By David Dixon, President of Jetcraft Asia
Asia has been my adopted home since the early 1980s, when business aviation was all but non-existent in places like China, Hong Kong and Japan. What little activity there was could be found in areas such as the Philippines, Australia and Indonesia.
At the time very few people could have predicted that, as a socialist state, China would come to adopt the ultimate capitalist business tool – the private jet. But when Deng Xiaoping opened up China to foreign investment in the 1980s, the rapid growth of the Chinese economy meant business aviation could begin to take off.
The Tiger economy effect
20 years later, Asia was on everyone’s minds. Extreme growth areas, known as Tiger economies, had sprung up across the region and OEMs were scrambling for a China strategy.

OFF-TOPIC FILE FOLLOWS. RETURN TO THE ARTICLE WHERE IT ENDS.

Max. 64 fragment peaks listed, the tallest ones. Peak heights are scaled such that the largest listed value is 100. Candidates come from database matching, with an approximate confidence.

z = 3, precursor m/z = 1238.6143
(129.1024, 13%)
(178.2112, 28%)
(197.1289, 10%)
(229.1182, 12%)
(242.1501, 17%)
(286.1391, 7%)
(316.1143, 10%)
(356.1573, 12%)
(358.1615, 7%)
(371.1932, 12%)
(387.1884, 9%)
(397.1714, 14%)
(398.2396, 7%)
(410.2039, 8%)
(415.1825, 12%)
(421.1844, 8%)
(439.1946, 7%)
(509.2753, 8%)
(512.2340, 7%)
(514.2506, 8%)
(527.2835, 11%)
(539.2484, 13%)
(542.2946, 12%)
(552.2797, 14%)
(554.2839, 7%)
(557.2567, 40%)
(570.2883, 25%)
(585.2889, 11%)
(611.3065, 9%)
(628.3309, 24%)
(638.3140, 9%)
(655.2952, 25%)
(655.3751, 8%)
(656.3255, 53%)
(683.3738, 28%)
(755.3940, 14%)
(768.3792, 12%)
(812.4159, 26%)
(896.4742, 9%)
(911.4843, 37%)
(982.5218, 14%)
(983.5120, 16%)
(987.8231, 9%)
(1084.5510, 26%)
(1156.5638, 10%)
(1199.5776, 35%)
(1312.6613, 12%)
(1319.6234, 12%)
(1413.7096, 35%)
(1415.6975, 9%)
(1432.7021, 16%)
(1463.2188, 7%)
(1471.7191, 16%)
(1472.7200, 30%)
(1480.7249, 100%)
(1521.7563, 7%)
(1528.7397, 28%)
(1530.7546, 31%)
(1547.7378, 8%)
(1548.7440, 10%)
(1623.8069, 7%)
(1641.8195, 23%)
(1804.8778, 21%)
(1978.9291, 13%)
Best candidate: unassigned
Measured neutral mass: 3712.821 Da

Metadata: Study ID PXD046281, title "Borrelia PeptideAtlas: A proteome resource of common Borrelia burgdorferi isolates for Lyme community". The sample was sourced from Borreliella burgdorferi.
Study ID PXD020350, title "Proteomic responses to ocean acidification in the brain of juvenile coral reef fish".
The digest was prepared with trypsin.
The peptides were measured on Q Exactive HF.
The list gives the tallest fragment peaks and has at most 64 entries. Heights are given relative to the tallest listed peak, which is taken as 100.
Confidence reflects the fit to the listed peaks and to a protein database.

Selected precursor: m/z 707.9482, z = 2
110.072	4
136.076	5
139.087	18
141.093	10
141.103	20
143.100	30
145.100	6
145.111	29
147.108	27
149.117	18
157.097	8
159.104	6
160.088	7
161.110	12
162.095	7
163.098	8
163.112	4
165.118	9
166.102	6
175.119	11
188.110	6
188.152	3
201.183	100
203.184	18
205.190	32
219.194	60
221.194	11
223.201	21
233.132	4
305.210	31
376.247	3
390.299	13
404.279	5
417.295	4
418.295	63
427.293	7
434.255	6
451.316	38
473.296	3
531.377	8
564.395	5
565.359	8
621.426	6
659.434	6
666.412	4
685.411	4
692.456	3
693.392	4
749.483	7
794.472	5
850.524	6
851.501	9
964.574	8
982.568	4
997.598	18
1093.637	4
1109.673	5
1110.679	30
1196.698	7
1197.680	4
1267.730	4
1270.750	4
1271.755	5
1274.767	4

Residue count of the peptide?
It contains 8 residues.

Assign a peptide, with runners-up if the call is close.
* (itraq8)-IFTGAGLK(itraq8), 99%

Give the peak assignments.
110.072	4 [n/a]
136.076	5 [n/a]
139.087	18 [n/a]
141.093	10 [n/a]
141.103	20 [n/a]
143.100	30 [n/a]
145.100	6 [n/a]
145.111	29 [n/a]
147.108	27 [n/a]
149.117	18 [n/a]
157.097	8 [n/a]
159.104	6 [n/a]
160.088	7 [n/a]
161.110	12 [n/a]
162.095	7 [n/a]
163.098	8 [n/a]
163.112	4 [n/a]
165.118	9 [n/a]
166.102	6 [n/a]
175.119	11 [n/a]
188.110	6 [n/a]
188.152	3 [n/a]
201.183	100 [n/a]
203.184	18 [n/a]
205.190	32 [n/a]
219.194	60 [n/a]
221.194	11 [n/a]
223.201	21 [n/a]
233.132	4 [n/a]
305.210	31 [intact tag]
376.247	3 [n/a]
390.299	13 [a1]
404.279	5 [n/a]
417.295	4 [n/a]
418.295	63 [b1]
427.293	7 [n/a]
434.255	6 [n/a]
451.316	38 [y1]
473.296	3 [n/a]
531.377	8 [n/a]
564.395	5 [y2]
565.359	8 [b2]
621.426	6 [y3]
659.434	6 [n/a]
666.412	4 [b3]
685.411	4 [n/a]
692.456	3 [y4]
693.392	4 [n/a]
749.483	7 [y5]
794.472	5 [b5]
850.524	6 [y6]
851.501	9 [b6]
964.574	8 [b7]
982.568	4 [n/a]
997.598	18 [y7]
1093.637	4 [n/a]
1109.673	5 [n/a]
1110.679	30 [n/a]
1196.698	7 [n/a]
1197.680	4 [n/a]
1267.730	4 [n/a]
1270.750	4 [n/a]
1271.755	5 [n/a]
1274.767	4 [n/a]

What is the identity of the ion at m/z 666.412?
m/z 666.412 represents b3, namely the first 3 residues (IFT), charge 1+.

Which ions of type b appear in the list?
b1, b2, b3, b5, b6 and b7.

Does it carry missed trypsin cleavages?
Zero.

While economic growth was rapid and high, the Asian business aviation market did not progress in the same way as that in the US or Europe. The attitude amongst buyers was ‘buy now, buy new’, and the main aircraft of interest were long-range, wide-body models. As a result, the area quickly became dominated by Gulfstream V and Bombardier Global Express aircraft.